Since its establishment as an autonomies region in the early 90s, KRG has been run by two traditional rival revolutionary parties; Kurdistan Democratic Party (KDP) led by Barzani Family and Patriotic Union of Kurdistan (PUK) led by Talabani Family.

KRG’s deputy prime minister is Qubad Talabani, the younger son of Jalal Talabani who grew up in the UK. He acknowledged the number one challenge faces Kurdistan is not war with ISIS or political turmoil but it is unstable economy.

In the past, some western diplomats praised Kurdistan for its pro-western democratic values such as transparency and respecting freedom of expression. Now, their tone has changed. Special Representative of the United Nations for Iraq Jeanine Hennis-Plasschaert says Kurdistan region has no apparent difference with the rest of country.

She told the UN Security Council: “in the Kurdistan region as elsewhere in Iraq: transparency, freedom of expression, fundamental reforms, fighting corruption are of critical importance, as is political unity. Recent internal tensions do not serve the interest of the Kurdish people, far from it”.

Kurdistan’s population is around six million but almost one and a half million people are governmental employees. There are also ghost employees mainly members of two ruling parties, paid just to obtain the guarantee of their votes in elections

Opposition parties say the two ruling parties are the source of corruption, they claim both parties have billions while government is bankrupted.

Former Iraqi Prime Minister Haidar Al-Abadi answered one of my questions in a Chatam House webinar last week, when I asked him about the reason behind Baghdad’s decision to halt federal budget to the region. He clearly says that KRG sells its oil but the revenue is nowhere to be found and no one know where that money goes?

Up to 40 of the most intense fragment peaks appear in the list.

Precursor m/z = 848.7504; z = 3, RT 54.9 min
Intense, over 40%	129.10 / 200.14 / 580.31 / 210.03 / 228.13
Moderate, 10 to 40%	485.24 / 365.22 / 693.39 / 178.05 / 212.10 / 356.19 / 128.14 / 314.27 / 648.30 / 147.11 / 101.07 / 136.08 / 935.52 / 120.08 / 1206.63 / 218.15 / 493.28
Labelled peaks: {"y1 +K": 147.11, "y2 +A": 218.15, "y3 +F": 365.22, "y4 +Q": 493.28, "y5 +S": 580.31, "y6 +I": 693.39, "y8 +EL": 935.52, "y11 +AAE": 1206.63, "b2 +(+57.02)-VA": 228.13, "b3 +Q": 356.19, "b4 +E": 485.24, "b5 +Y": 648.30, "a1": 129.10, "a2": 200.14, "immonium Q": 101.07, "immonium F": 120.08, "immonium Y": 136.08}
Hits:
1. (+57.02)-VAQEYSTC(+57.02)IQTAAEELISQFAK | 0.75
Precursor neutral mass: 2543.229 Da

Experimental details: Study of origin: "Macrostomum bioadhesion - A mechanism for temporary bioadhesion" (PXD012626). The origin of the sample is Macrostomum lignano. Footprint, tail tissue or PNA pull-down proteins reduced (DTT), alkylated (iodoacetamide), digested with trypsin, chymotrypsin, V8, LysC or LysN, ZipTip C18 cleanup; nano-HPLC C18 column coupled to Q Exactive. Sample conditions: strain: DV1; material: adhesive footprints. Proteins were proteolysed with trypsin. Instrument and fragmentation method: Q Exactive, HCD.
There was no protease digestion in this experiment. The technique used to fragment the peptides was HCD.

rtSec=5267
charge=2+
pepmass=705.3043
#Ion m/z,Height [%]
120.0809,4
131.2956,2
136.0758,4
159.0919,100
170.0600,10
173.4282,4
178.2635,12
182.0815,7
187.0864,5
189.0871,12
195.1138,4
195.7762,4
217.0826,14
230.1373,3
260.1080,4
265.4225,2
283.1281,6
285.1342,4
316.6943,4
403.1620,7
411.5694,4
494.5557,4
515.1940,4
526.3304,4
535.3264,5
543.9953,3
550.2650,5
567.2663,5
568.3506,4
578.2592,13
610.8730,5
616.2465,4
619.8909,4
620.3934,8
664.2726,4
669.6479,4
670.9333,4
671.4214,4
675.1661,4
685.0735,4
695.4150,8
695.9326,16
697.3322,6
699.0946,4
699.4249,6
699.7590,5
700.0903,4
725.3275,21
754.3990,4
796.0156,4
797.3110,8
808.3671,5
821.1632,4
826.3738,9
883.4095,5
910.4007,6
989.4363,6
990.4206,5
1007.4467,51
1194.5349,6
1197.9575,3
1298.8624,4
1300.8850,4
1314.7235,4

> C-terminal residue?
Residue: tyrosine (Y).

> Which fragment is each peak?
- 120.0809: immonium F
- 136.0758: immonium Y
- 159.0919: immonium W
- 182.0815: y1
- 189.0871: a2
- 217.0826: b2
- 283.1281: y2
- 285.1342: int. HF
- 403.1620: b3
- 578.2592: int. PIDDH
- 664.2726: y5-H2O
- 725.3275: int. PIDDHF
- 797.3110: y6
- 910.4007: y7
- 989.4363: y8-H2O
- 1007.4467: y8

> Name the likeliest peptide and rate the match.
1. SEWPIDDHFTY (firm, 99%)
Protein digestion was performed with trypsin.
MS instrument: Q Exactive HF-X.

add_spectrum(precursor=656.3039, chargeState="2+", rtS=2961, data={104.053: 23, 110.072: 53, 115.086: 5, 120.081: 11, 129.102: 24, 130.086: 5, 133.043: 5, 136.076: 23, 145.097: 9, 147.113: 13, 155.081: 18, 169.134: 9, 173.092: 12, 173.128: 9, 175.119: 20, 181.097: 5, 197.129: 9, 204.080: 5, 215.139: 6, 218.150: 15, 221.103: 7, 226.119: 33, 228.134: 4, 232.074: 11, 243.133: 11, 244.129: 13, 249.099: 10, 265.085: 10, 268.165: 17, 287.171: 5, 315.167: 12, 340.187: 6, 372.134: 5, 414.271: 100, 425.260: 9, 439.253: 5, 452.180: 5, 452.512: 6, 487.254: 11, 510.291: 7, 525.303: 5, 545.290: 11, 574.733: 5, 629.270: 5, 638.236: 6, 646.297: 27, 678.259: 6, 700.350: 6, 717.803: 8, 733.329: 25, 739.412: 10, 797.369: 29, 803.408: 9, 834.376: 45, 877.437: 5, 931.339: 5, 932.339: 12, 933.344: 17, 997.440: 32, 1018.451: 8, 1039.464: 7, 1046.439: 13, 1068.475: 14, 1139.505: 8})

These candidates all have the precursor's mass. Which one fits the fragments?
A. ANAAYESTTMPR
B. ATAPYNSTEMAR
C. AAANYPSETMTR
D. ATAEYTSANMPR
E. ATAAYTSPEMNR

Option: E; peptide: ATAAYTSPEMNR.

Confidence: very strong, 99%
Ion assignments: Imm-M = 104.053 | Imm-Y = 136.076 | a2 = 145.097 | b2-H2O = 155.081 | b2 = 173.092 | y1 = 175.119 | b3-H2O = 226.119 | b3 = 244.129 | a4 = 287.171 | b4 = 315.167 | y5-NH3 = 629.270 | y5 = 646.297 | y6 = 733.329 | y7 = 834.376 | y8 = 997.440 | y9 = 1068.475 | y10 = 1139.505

After 2003, Kurdistan region has expanded and public service have improved, but still national electricity in average is less than 15 hours a day, many schools have two or three shifts; there are many problems with health system, water and roads.

In addition to other problems, with the new cabinet led by Masrour Barzanu, the oldest son of Masoud Barzani and New PUK co-leader Bafel Talabani and Lahur Talabani, the freedom of press and opinion is also under threat.

In the last decade several journalists have been killed and now as critics say, there is no independent media outlet in the region.

Kurds with 40 million populations are the largest ethnic group in the world without a state. The only hope they have is the Kurdish region of Iraq, but that single hope is facing many challenges in the Middle East now, where they have no friends but the mountains.

New update:

According to by New Republic, Back in 2014 when Peshmerga forces were defending Kurdistan from ISIS & Erbil was under threatPDK & PUK officials were busy with their business. They spend hundreds of millions of dollars in bribing to secure monopoly on Pentagon fuel contracts.

Listen to the details of the report where I talked about it on NRT TV channel.